My shift with my baby daughter, Ye-ela, started every day at 2:30 PM. Ima (mom) and I had decided that we would raise her without the help of babysitters until she was old enough to talk. The daily passing of the flags was simple: “She just woke up. She nursed an hour ago. I changed her just before you came. I love you”, a goodbye kiss and she would be out the door. I would strap the carry-cot on to my chest. Ye-ela would begin waving her arms and legs vigorously expressing herself with her entire body. I would slide her facing forward into a snug position and set out to walk the streets of Jerusalem. We would walk together for hours. I could feel every twitch of her body; hear every sound she uttered. I would let her teeth on my knuckles a good way to find out about new teeth. Every now and then she would smile at a passerby, which would melt into the sidewalk at the sight of a joyful baby carrying an adult on her back
She was four and independent. We had lost sight of her when we passed a bend in the trail. We headed back to see what she was up to. She was sitting in the middle of the narrow trail, her legs tucked under her like the mermaid of Copenhagen. She smelled the cassias, enjoying the beauty of the dark yellow flowers, just inches away from their prickly thorns. She was so much like these arid-climate plants: taking just what they needed from their surrounding, driving their roots deep but not wide, living off a harsh land while sharing it with others. How deep these roots penetrated we would find out over the course of the years.
A steady stream of marching bands came down Steven’s Creak Road. Cheerleaders were holding up plaques with silver letters “H-O-M-E-S-T-E-A-D”, comfortable in the knowledge that the name would remain correctly spelled as long as they maintained their positions As the band came closer we could see Ye-ela playing her flute, positioned with military precision in her row and column. Her marching perfect like the others, legs moving as one, heads held high, eyes facing forward, the plumes on their hats aligned like pawns before the opening move of chess. “YE-ELA” Ima shouted to her, as always stating that expressing love had nothing to do with proper conduct. People moved uneasily as the barbarian display of emotion threatened to disturb the surgical precision of the march. Ye-ela’s response was just as horrendous; she winked! Such a blatant physical disturbance, surely the judges would penalize the entire cohort. I stood there blessing their expressiveness wondering to myself how many other parents wished they had it in them to do the same.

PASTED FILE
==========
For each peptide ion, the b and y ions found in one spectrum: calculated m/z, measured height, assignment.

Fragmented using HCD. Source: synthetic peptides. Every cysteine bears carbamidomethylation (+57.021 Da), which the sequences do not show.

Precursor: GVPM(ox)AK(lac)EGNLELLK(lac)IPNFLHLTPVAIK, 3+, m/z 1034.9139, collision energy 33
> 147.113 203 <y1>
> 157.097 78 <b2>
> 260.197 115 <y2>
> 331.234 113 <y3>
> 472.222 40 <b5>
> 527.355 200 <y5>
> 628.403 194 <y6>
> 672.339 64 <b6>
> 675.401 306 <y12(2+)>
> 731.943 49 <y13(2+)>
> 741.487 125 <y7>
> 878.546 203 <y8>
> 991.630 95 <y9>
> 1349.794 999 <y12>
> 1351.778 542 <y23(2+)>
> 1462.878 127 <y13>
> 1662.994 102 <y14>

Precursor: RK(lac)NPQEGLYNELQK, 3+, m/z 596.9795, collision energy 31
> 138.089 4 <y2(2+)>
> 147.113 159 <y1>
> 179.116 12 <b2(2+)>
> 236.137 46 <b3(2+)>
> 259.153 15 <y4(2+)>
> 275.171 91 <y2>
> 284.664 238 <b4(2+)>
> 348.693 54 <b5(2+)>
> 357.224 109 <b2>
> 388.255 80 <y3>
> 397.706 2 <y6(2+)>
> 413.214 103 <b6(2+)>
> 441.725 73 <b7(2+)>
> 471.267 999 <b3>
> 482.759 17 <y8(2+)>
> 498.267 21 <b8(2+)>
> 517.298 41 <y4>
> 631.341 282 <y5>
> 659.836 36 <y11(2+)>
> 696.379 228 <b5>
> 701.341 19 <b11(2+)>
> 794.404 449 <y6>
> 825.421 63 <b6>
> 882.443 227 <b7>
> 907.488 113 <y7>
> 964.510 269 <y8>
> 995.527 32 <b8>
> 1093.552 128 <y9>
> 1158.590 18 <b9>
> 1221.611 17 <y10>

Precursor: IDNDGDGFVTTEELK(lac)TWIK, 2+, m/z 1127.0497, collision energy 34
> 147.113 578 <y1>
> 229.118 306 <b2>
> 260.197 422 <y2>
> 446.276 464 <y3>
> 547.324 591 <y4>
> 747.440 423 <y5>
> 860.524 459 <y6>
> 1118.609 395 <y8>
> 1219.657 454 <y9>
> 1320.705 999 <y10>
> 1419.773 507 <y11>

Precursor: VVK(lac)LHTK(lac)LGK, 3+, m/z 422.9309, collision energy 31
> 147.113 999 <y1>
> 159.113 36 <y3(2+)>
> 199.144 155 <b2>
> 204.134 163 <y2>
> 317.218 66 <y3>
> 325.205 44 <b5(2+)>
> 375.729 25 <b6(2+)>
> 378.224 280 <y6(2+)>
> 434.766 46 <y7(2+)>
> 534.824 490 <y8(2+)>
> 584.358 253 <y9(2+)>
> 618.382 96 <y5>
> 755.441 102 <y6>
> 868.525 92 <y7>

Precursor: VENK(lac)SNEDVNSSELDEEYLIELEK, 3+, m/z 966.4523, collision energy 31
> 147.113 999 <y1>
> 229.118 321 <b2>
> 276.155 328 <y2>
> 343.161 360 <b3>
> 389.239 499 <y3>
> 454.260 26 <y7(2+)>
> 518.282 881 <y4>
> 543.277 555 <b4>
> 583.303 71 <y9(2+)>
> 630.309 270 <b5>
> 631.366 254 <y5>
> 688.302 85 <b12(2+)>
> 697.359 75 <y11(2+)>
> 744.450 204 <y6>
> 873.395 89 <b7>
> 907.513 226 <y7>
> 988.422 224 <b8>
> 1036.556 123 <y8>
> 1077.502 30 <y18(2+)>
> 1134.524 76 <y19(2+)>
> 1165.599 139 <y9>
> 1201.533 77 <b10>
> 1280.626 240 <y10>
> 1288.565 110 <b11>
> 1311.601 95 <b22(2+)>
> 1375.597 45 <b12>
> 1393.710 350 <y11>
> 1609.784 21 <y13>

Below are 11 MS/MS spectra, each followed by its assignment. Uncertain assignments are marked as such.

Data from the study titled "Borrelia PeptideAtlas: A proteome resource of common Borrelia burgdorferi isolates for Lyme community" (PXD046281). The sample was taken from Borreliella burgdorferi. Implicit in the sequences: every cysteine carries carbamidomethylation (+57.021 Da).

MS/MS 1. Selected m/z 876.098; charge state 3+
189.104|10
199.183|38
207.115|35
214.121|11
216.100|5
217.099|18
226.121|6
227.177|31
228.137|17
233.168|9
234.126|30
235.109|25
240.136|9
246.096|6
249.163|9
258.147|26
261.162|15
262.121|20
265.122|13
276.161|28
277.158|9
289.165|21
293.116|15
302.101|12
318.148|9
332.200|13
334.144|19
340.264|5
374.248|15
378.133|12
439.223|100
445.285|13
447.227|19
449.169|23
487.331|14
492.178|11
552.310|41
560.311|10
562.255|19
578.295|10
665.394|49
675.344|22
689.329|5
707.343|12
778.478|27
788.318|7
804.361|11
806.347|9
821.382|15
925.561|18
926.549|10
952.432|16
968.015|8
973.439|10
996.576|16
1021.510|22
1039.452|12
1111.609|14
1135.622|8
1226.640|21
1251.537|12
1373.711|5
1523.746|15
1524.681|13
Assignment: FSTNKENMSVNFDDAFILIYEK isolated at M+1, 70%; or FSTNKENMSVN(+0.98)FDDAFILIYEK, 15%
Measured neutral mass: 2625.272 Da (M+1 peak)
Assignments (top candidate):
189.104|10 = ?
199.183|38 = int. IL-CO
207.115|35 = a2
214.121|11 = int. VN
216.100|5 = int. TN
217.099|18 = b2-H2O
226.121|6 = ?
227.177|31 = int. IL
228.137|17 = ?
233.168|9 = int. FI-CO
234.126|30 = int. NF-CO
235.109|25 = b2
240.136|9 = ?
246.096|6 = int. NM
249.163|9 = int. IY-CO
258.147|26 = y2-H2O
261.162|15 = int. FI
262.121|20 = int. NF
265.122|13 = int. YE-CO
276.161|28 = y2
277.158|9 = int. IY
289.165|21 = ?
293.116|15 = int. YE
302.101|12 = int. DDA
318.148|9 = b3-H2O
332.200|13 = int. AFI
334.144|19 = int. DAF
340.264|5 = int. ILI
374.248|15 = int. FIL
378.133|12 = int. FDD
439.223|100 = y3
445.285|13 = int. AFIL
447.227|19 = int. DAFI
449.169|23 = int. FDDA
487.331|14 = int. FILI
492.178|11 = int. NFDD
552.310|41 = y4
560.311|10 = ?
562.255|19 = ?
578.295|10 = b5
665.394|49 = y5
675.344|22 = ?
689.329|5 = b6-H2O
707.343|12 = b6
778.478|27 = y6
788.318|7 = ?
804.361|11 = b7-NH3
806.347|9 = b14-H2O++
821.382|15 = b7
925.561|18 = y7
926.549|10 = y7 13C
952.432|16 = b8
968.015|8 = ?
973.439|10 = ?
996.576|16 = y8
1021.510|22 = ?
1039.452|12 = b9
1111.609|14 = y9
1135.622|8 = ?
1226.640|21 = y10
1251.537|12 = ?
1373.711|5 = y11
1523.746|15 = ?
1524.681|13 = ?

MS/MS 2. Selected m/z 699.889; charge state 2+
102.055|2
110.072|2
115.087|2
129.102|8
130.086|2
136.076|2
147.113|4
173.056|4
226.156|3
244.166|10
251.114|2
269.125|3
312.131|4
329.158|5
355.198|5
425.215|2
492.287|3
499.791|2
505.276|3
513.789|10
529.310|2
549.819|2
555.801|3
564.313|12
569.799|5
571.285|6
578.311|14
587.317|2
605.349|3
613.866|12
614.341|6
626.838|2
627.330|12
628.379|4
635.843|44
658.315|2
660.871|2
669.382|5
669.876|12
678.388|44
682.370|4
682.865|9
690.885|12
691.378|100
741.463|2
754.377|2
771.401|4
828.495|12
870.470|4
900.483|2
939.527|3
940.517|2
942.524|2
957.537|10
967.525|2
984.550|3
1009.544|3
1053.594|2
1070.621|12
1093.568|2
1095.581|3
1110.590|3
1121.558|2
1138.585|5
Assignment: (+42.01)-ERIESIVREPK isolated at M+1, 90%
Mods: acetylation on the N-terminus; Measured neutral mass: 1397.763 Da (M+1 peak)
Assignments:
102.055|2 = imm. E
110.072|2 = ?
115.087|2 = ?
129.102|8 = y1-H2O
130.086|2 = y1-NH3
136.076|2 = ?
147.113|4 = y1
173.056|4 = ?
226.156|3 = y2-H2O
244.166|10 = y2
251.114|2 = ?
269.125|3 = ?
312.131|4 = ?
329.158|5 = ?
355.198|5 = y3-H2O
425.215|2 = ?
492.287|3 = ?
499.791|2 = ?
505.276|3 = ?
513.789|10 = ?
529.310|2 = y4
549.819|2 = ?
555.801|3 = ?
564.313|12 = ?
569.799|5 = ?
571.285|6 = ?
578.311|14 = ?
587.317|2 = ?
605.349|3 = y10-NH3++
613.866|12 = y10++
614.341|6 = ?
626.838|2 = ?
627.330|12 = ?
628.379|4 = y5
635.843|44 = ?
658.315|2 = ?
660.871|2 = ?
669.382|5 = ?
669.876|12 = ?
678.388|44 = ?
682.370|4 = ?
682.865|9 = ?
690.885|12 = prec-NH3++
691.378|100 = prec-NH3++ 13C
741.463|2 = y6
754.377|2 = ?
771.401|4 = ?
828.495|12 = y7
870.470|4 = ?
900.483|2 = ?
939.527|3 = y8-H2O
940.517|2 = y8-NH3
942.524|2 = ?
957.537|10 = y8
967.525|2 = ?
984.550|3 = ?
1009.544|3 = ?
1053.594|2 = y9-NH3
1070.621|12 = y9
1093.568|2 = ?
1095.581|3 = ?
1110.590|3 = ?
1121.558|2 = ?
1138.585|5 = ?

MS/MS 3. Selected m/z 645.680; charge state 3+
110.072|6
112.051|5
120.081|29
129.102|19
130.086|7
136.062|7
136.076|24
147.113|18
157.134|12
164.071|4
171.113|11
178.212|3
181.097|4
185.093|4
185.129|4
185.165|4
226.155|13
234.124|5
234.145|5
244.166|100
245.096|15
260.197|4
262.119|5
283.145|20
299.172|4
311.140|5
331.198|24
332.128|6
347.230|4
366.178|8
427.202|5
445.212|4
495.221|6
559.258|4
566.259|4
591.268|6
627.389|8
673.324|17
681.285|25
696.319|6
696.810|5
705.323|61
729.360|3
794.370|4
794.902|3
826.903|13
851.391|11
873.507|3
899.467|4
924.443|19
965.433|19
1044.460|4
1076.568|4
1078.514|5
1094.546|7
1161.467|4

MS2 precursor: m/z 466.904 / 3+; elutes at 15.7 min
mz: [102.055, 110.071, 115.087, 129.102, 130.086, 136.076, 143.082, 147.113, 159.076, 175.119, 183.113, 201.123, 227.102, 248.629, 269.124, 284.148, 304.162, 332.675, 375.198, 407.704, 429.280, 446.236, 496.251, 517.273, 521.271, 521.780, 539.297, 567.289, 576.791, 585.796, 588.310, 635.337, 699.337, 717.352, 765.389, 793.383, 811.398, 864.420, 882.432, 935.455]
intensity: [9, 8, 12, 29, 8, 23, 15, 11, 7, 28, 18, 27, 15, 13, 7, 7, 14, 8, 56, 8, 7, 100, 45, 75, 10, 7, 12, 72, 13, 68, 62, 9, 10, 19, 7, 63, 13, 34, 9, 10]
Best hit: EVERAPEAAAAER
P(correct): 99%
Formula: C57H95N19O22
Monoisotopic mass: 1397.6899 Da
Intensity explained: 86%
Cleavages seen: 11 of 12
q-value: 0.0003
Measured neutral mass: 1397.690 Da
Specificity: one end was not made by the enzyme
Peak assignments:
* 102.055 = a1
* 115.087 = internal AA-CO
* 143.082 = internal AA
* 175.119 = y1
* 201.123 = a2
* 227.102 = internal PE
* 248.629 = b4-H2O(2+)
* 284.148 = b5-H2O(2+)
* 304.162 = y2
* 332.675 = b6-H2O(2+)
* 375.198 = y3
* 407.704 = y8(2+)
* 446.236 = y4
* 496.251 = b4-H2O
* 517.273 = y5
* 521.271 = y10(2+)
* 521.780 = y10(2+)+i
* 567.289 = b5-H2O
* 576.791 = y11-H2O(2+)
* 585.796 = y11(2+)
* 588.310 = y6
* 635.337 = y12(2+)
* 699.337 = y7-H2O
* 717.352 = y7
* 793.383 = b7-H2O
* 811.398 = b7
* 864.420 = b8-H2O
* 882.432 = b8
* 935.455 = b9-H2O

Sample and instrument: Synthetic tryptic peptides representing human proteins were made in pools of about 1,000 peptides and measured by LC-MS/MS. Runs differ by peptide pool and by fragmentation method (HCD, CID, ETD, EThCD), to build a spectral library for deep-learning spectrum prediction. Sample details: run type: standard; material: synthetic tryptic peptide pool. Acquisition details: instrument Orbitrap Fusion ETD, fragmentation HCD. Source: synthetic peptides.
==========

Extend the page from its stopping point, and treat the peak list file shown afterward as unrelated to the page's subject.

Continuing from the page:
“Hi Dad, we’re on the bus to Haifa but the traffic has slowed down to a crawl”. This was two months after she had gone back to Israel by herself. “I see smoke and fire up ahead” I knew she was headed towards the site of a suicide bombing on another bus, which was being reported on CNN as we spoke. “The bus is burning, Dad, and there are people in it, there are bodies on the ground around it, ambulances, police, the wounded are”. Who needs CNN when one has an eighteen year old child with a cell phone on the front lines reporting live about death? As her voice trembled, I could see her breaking into tears. I switched to my normal silent-mode “uh-huh-ing” and “go-on-ing”, lest Ima connect the TV and the phone conversation. There will be weeks and months to tell the story a few minutes from now. “The woman sitting next to me is comforting me, Dad I’ll call you back”.
Her living quarters in the Kibbutz were the size of a gloried cubicle. She had brought very few material belongings and a trove of sentiment in the form of Prince Teddy the teddy bear she received from her late grandmother when she was a baby. Over the years Prince Teddy was elevated to the stature of Bedroom Monarch. She and she alone could touch or move him. PT’s treasure chest of memories made any “place” a “home”. “The first eighteen years are the hardest” I smiled to myself. “If PT had made it this far, he was well on his way to becoming a family heirloom”. When it was time for me to go she walked me quietly to the gate. She rested her head on my shoulder. I could feel her sobbing quietly. I rested my cheek on her soft hair cherishing the moment. As I drove south I could see her in the rear view mirror, silhouetted against the mountains where the boarders of Israel, Lebanon and Syria met. She was looking down the Northern border, determined to do her share.